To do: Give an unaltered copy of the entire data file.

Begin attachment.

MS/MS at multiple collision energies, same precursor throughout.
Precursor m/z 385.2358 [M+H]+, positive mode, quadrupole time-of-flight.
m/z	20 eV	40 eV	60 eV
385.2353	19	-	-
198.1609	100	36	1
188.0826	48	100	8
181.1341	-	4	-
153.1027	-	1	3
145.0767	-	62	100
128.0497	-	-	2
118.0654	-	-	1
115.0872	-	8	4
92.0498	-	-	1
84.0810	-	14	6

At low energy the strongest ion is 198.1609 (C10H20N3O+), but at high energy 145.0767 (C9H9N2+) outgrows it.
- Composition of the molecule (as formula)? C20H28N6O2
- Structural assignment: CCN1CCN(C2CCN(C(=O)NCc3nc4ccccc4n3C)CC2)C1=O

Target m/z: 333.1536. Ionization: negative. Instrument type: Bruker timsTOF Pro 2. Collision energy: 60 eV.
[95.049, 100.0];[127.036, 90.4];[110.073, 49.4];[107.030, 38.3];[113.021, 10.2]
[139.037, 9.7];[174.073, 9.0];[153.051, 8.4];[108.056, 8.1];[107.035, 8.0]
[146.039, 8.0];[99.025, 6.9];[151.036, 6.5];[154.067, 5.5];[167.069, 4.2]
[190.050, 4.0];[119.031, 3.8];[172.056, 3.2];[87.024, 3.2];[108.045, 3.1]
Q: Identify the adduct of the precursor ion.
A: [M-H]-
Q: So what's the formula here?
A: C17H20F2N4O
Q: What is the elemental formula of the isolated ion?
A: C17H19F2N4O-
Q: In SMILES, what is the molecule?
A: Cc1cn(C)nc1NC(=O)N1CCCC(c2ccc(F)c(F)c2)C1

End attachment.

MS/MS at multiple collision energies, same precursor throughout.
Precursor m/z 385.2358 [M+H]+, positive mode, quadrupole time-of-flight.
m/z	20 eV	40 eV	60 eV
385.2353	19	-	-
198.1609	100	36	1
188.0826	48	100	8
181.1341	-	4	-
153.1027	-	1	3
145.0767	-	62	100
128.0497	-	-	2
118.0654	-	-	1
115.0872	-	8	4
92.0498	-	-	1
84.0810	-	14	6

At low energy the strongest ion is 198.1609 (C10H20N3O+), but at high energy 145.0767 (C9H9N2+) outgrows it.
- Composition of the molecule (as formula)? C20H28N6O2
- Structural assignment: CCN1CCN(C2CCN(C(=O)NCc3nc4ccccc4n3C)CC2)C1=O

Target m/z: 333.1536. Ionization: negative. Instrument type: Bruker timsTOF Pro 2. Collision energy: 60 eV.
[95.049, 100.0];[127.036, 90.4];[110.073, 49.4];[107.030, 38.3];[113.021, 10.2]
[139.037, 9.7];[174.073, 9.0];[153.051, 8.4];[108.056, 8.1];[107.035, 8.0]
[146.039, 8.0];[99.025, 6.9];[151.036, 6.5];[154.067, 5.5];[167.069, 4.2]
[190.050, 4.0];[119.031, 3.8];[172.056, 3.2];[87.024, 3.2];[108.045, 3.1]
Q: Identify the adduct of the precursor ion.
A: [M-H]-
Q: So what's the formula here?
A: C17H20F2N4O
Q: What is the elemental formula of the isolated ion?
A: C17H19F2N4O-
Q: In SMILES, what is the molecule?
A: Cc1cn(C)nc1NC(=O)N1CCCC(c2ccc(F)c(F)c2)C1